chrisb at hgu.mrc.ac.uk
Mon Aug 3 04:09:28 EST 1998
Ashok Aiyar (aiyar at aiyar.dyn.ml.org) wrote:
: On 2 Aug 1998 17:57:03 -0700, Markus Schneemann wrote:
: >I'm looking for a restriction enzyme that cuts human (eukaryotic)
: >genomic DNA into smaller pieces than it does with bacterial (gram +
: >actinomyces, GC-rich) chromosomal DNA.
: >The purpose is to generate a bacterial chromosomal library from
: >intracellularly grown bacteria (grown inside human macrophages) and to get
: >rid of the human genomic DNA that may contaminate the bacterial DNA.
: >If the human DNApieces are considerably smaller (let's say, below 10-15kb)
: >than the bacterial ones (>25kb) the packaging of cosmids (Stratagene
: >SuperCos) should exclude any DNA below 20kb (so they promise...).
: >Does anybody know of such a restriction enzyme ?
: If the genomic DNA in your bacteria is dam-methylated, then you can
: digest the total "genomic" DNA preparation with DpnII, a four-cutter
: that cuts the sequence GATC when it is unmethylated.
: There is no equivalent to dam-methylase in mammalian cells, and therefore
: human DNA is cut efficiently by DpnII. In contrast, many eubacteria
: dam-methylate their genome, and the resultant GAmTC is resistant to DpnII.
Where is your evidence for this assertion? I'd be surprised if
dam-methylation were present in more than a minority of species outside
: If the bacterial genomic DNA is indeed methylated, you could first
: digest exhaustively with DpnII, to cut the contaminating human genomic DNA
: into fragments far smaller than 10 kb, and then cut the undigested
: bacterial genomic DNA with the enzyme of your choice to yield fragments
: that can be packaged into phage heads after ligation with lambda arms.
It's a nice idea, but in this case take a look at...
TI: RESTRICTION ANALYSIS OF ACTINOMYCETES CHROMOSOMAL DNA
AU: NOVELLA_IS, MARIN_I, SANCHEZ_J
JN: CANADIAN JOURNAL OF MICROBIOLOGY, 1996, Vol.42, No.2, pp.201-206
AB: Actinomycetes DNAs were digested with restriction enzymes to study
the presence of methylated bases. Analysis showed that the
enterobacterial Dam and Dcm systems are absent. Methylation at the
internal cytosine in CCGG sequences, typical of eukaryotes, was also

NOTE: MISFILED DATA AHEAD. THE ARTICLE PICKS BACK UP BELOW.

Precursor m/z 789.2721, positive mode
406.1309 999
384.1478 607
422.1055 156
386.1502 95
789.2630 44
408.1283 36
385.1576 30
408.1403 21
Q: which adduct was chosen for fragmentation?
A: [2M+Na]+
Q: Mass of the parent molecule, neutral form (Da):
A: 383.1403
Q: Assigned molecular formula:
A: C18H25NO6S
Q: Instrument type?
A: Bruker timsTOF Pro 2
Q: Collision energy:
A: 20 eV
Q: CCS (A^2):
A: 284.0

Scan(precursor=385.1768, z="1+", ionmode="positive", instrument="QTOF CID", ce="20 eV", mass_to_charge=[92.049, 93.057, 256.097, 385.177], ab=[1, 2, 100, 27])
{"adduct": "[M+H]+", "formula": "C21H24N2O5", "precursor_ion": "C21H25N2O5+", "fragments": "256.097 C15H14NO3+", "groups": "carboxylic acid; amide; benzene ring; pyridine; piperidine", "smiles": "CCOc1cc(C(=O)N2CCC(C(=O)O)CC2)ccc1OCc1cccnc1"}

absent. We also tested 18 restriction endonucleases recognizing six
base pair sequences (all of which were inhibited by methylation).
Results showed a higher number of restriction sites for enzymes
recognizing CG-rich sequences (CG endonucleases) than for enzymes
patterns with CG endonucleases were quite uniform, with the
remarkable exception of XhoI, which yielded a small number of DNA
bands. The study performed with AT endonucleases allowed
differentiation of three groups of enzymes based on different degrees
of chromosomal sensitivity. One group (BglII and BglII) produced
restriction patterns with more abundant restriction sites than
expected, a second group (ClaI, EcoRI, and EcoRV) yielded the
predicted number of DNA fragments, and the third group (HpaI,
HindIII, XbaI, and DraI) produced an unexpectedly low number of
fragments. Some individual cases of resistance to particular enzymes
could be explained by the presence of restriction-modification
systems with the same specificity.
Your best bet is either to take not of the results of the above or
repeat this kind of study with a panel of (four-cutter?) enzymes
against chromosomal DNA from your particular actinomycete and identify
one that didn't cut. Use this to chop up the human DNA preferentially
as Ashok suggested.
Chris Boyd | from, but not \ MRC Human Genetics Unit,
Christopher.Boyd at hgu.mrc.ac.uk | on behalf of / Western General Hospital,
http://www.hgu.mrc.ac.uk/Users/Christopher.Boyd \ Edinburgh, EH4 2XU, SCOTLAND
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